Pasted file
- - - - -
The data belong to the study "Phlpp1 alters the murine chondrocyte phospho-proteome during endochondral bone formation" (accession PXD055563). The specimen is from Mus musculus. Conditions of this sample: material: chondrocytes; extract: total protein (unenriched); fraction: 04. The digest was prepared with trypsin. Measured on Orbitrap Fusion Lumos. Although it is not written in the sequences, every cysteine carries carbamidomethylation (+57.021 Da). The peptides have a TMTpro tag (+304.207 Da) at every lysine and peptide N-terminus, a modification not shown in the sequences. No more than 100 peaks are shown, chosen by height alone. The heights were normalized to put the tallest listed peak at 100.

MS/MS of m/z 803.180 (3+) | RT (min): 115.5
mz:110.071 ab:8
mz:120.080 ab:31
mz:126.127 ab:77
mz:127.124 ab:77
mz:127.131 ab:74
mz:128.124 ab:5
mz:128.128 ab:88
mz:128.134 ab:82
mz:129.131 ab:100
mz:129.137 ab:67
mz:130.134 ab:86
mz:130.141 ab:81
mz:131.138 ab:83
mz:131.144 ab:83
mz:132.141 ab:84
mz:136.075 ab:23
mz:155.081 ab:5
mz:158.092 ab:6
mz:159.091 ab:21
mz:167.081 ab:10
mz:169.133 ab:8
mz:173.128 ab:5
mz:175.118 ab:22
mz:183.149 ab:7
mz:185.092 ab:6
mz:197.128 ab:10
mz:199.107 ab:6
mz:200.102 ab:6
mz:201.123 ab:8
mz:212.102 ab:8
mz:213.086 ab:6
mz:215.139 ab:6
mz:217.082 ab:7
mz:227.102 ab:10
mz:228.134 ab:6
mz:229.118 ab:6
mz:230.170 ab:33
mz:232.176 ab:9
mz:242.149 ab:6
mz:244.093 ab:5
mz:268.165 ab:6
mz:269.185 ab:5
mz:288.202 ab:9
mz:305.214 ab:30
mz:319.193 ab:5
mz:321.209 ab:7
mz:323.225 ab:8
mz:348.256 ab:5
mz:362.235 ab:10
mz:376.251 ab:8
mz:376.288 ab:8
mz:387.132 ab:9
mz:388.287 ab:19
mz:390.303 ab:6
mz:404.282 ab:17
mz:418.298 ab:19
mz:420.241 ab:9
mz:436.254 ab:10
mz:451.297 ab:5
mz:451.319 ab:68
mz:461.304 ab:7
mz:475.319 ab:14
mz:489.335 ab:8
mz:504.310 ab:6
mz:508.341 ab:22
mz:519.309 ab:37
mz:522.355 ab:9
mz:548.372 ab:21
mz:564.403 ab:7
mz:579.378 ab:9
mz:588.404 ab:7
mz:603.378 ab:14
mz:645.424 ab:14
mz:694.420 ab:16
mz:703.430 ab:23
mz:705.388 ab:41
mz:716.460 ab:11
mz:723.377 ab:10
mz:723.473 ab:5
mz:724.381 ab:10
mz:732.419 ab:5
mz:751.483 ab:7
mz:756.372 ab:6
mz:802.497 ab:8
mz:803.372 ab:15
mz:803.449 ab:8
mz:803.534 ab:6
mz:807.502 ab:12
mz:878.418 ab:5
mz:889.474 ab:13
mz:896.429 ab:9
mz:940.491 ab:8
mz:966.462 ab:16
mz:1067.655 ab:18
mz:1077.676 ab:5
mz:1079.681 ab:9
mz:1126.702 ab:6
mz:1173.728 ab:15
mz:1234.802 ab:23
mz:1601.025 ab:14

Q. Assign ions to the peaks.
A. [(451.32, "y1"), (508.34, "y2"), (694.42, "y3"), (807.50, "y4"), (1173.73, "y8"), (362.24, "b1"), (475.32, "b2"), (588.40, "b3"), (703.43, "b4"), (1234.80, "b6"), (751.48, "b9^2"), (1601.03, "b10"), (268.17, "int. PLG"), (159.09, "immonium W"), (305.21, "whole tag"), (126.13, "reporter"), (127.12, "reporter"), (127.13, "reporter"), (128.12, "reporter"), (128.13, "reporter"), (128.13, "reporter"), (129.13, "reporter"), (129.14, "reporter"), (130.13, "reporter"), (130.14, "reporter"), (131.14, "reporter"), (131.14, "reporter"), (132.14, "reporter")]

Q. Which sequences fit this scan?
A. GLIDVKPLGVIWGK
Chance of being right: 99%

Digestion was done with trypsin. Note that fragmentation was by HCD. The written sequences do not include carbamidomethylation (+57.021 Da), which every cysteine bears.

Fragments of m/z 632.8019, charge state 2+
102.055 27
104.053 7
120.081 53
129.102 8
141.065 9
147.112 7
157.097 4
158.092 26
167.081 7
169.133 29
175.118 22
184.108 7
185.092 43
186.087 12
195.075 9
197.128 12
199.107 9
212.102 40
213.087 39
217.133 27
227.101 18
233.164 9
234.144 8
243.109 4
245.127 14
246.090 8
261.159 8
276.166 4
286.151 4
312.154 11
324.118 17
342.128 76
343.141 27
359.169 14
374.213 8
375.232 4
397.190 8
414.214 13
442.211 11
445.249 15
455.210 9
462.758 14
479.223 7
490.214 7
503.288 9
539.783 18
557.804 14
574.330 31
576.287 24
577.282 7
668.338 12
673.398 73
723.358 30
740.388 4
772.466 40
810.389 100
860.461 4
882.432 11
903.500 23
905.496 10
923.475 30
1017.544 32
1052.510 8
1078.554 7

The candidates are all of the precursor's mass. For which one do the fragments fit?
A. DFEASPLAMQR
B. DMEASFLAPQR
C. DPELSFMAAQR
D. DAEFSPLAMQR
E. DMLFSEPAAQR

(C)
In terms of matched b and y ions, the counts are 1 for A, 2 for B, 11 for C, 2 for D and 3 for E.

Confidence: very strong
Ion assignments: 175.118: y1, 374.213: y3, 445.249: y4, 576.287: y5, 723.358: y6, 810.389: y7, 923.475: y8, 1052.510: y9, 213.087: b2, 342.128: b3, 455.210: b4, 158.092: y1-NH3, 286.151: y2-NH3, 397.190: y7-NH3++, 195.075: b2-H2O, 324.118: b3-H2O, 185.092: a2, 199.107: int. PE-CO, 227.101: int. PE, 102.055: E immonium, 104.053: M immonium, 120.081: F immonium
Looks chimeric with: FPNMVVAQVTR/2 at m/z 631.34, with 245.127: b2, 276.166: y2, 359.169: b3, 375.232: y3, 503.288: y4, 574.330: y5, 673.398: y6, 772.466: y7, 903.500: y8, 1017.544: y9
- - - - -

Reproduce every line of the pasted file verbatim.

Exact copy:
The data belong to the study "Phlpp1 alters the murine chondrocyte phospho-proteome during endochondral bone formation" (accession PXD055563). The specimen is from Mus musculus. Conditions of this sample: material: chondrocytes; extract: total protein (unenriched); fraction: 04. The digest was prepared with trypsin. Measured on Orbitrap Fusion Lumos. Although it is not written in the sequences, every cysteine carries carbamidomethylation (+57.021 Da). The peptides have a TMTpro tag (+304.207 Da) at every lysine and peptide N-terminus, a modification not shown in the sequences. No more than 100 peaks are shown, chosen by height alone. The heights were normalized to put the tallest listed peak at 100.

MS/MS of m/z 803.180 (3+) | RT (min): 115.5
mz:110.071 ab:8
mz:120.080 ab:31
mz:126.127 ab:77
mz:127.124 ab:77
mz:127.131 ab:74
mz:128.124 ab:5
mz:128.128 ab:88
mz:128.134 ab:82
mz:129.131 ab:100
mz:129.137 ab:67
mz:130.134 ab:86
mz:130.141 ab:81
mz:131.138 ab:83
mz:131.144 ab:83
mz:132.141 ab:84
mz:136.075 ab:23
mz:155.081 ab:5
mz:158.092 ab:6
mz:159.091 ab:21
mz:167.081 ab:10
mz:169.133 ab:8
mz:173.128 ab:5
mz:175.118 ab:22
mz:183.149 ab:7
mz:185.092 ab:6
mz:197.128 ab:10
mz:199.107 ab:6
mz:200.102 ab:6
mz:201.123 ab:8
mz:212.102 ab:8
mz:213.086 ab:6
mz:215.139 ab:6
mz:217.082 ab:7
mz:227.102 ab:10
mz:228.134 ab:6
mz:229.118 ab:6
mz:230.170 ab:33
mz:232.176 ab:9
mz:242.149 ab:6
mz:244.093 ab:5
mz:268.165 ab:6
mz:269.185 ab:5
mz:288.202 ab:9
mz:305.214 ab:30
mz:319.193 ab:5
mz:321.209 ab:7
mz:323.225 ab:8
mz:348.256 ab:5
mz:362.235 ab:10
mz:376.251 ab:8
mz:376.288 ab:8
mz:387.132 ab:9
mz:388.287 ab:19
mz:390.303 ab:6
mz:404.282 ab:17
mz:418.298 ab:19
mz:420.241 ab:9
mz:436.254 ab:10
mz:451.297 ab:5
mz:451.319 ab:68
mz:461.304 ab:7
mz:475.319 ab:14
mz:489.335 ab:8
mz:504.310 ab:6
mz:508.341 ab:22
mz:519.309 ab:37
mz:522.355 ab:9
mz:548.372 ab:21
mz:564.403 ab:7
mz:579.378 ab:9
mz:588.404 ab:7
mz:603.378 ab:14
mz:645.424 ab:14
mz:694.420 ab:16
mz:703.430 ab:23
mz:705.388 ab:41
mz:716.460 ab:11
mz:723.377 ab:10
mz:723.473 ab:5
mz:724.381 ab:10
mz:732.419 ab:5
mz:751.483 ab:7
mz:756.372 ab:6
mz:802.497 ab:8
mz:803.372 ab:15
mz:803.449 ab:8
mz:803.534 ab:6
mz:807.502 ab:12
mz:878.418 ab:5
mz:889.474 ab:13
mz:896.429 ab:9
mz:940.491 ab:8
mz:966.462 ab:16
mz:1067.655 ab:18
mz:1077.676 ab:5
mz:1079.681 ab:9
mz:1126.702 ab:6
mz:1173.728 ab:15
mz:1234.802 ab:23
mz:1601.025 ab:14

Q. Assign ions to the peaks.
A. [(451.32, "y1"), (508.34, "y2"), (694.42, "y3"), (807.50, "y4"), (1173.73, "y8"), (362.24, "b1"), (475.32, "b2"), (588.40, "b3"), (703.43, "b4"), (1234.80, "b6"), (751.48, "b9^2"), (1601.03, "b10"), (268.17, "int. PLG"), (159.09, "immonium W"), (305.21, "whole tag"), (126.13, "reporter"), (127.12, "reporter"), (127.13, "reporter"), (128.12, "reporter"), (128.13, "reporter"), (128.13, "reporter"), (129.13, "reporter"), (129.14, "reporter"), (130.13, "reporter"), (130.14, "reporter"), (131.14, "reporter"), (131.14, "reporter"), (132.14, "reporter")]

Q. Which sequences fit this scan?
A. GLIDVKPLGVIWGK
Chance of being right: 99%

Digestion was done with trypsin. Note that fragmentation was by HCD. The written sequences do not include carbamidomethylation (+57.021 Da), which every cysteine bears.

Fragments of m/z 632.8019, charge state 2+
102.055 27
104.053 7
120.081 53
129.102 8
141.065 9
147.112 7
157.097 4
158.092 26
167.081 7
169.133 29
175.118 22
184.108 7
185.092 43
186.087 12
195.075 9
197.128 12
199.107 9
212.102 40
213.087 39
217.133 27
227.101 18
233.164 9
234.144 8
243.109 4
245.127 14
246.090 8
261.159 8
276.166 4
286.151 4
312.154 11
324.118 17
342.128 76
343.141 27
359.169 14
374.213 8
375.232 4
397.190 8
414.214 13
442.211 11
445.249 15
455.210 9
462.758 14
479.223 7
490.214 7
503.288 9
539.783 18
557.804 14
574.330 31
576.287 24
577.282 7
668.338 12
673.398 73
723.358 30
740.388 4
772.466 40
810.389 100
860.461 4
882.432 11
903.500 23
905.496 10
923.475 30
1017.544 32
1052.510 8
1078.554 7

The candidates are all of the precursor's mass. For which one do the fragments fit?
A. DFEASPLAMQR
B. DMEASFLAPQR
C. DPELSFMAAQR
D. DAEFSPLAMQR
E. DMLFSEPAAQR

(C)
In terms of matched b and y ions, the counts are 1 for A, 2 for B, 11 for C, 2 for D and 3 for E.

Confidence: very strong
Ion assignments: 175.118: y1, 374.213: y3, 445.249: y4, 576.287: y5, 723.358: y6, 810.389: y7, 923.475: y8, 1052.510: y9, 213.087: b2, 342.128: b3, 455.210: b4, 158.092: y1-NH3, 286.151: y2-NH3, 397.190: y7-NH3++, 195.075: b2-H2O, 324.118: b3-H2O, 185.092: a2, 199.107: int. PE-CO, 227.101: int. PE, 102.055: E immonium, 104.053: M immonium, 120.081: F immonium
Looks chimeric with: FPNMVVAQVTR/2 at m/z 631.34, with 245.127: b2, 276.166: y2, 359.169: b3, 375.232: y3, 503.288: y4, 574.330: y5, 673.398: y6, 772.466: y7, 903.500: y8, 1017.544: y9